TORONTO (Reuters) - The number of personal bankruptcies in Canada soared by more than 20 percent in October as individuals came under increased pressure from deteriorating economic conditions, according to a report released on Thursday.
The Office of the Superintendent of Bankruptcy Canada said a total of 9,468 bankruptcies were filed in October by consumers and businesses. That represents a 7.2 percent increase from September and a hefty 21.1 percent jump from the same month in 2007.
According to the report, the majority of filings came from individual Canadians, who saw world stock markets plummet during October as the global financial crisis gathered momentum.
The report showed that 8,972 consumers filed for personal bankruptcy in October. That was up 7.5 percent from September and 22.8 percent higher than the same month in 2007.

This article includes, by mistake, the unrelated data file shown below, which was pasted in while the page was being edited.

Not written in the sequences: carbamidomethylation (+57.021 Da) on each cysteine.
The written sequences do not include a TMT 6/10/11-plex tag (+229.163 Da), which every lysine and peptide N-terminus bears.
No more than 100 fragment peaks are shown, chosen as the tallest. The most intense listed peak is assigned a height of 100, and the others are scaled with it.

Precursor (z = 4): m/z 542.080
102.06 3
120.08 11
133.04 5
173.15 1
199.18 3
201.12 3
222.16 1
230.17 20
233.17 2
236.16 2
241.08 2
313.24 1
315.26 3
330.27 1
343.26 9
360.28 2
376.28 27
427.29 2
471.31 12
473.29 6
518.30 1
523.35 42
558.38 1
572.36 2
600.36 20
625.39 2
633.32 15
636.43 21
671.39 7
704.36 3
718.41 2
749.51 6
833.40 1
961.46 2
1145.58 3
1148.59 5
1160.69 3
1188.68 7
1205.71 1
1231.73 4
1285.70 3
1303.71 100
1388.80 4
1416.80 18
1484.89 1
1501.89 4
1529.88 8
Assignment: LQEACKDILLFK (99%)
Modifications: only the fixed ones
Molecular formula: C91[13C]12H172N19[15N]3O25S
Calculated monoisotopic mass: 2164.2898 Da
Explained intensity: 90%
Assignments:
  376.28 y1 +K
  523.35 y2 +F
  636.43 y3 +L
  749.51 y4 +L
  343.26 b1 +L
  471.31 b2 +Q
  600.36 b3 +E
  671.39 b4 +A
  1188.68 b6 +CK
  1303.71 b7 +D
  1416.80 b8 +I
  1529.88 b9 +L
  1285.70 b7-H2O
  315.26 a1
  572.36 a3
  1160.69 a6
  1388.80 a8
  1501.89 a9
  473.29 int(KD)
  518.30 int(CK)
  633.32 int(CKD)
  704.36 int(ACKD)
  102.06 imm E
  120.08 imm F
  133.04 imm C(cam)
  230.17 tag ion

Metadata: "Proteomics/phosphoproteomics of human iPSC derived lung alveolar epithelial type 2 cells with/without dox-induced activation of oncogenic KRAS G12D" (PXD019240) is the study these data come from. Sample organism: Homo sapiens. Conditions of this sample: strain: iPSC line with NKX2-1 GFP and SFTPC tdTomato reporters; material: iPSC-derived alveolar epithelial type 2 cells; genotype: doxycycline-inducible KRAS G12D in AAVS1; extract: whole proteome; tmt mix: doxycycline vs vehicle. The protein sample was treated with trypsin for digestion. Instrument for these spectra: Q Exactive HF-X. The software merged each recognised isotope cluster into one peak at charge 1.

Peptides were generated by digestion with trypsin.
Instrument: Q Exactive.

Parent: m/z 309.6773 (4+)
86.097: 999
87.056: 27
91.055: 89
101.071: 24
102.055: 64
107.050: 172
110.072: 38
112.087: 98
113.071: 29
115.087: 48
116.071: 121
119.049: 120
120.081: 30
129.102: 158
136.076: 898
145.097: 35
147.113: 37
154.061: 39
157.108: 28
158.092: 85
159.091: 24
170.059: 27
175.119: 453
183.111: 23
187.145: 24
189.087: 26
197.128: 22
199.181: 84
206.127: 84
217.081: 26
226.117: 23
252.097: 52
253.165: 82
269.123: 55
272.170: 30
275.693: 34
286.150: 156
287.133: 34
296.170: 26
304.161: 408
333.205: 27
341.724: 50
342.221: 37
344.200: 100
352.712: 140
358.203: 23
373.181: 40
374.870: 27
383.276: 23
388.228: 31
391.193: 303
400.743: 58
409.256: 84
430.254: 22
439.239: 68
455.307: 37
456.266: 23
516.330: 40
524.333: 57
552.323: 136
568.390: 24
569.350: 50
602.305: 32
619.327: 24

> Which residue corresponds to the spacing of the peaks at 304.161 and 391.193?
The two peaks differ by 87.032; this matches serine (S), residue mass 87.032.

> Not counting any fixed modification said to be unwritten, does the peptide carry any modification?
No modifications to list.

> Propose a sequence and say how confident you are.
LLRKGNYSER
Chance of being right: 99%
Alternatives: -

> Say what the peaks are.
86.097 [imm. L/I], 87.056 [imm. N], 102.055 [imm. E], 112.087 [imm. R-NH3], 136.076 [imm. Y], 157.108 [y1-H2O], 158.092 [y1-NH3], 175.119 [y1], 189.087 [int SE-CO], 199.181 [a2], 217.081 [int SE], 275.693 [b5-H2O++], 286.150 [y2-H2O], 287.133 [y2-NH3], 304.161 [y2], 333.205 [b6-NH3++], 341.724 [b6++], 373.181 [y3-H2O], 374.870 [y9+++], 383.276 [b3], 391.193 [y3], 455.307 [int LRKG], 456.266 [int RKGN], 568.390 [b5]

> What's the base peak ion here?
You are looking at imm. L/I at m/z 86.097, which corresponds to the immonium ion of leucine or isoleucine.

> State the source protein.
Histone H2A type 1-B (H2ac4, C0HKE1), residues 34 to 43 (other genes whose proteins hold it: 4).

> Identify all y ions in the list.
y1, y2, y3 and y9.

Bankruptcies filed by businesses totaled 496, just 1.4 percent higher than September’s number and actually down 3.3 percent from October 2007.
Among businesses, the construction sector led the way with 97 filings, which was 32.9 percent above October 2007. The retail trade sector was next with 68 filings, which was 5.6 percent below last year.
Compared with October 2007, the total bankruptcies filed in October rose 50.9 percent in Alberta, 37.4 percent in British Columbia and 36.5 percent in Newfoundland and Labrador.
Bankruptcies in the manufacturing heartlands of Ontario and Quebec rose 21.6 percent and 13.6 percent respectively.
Reporting by Frank Pingue; editing by Rob Wilson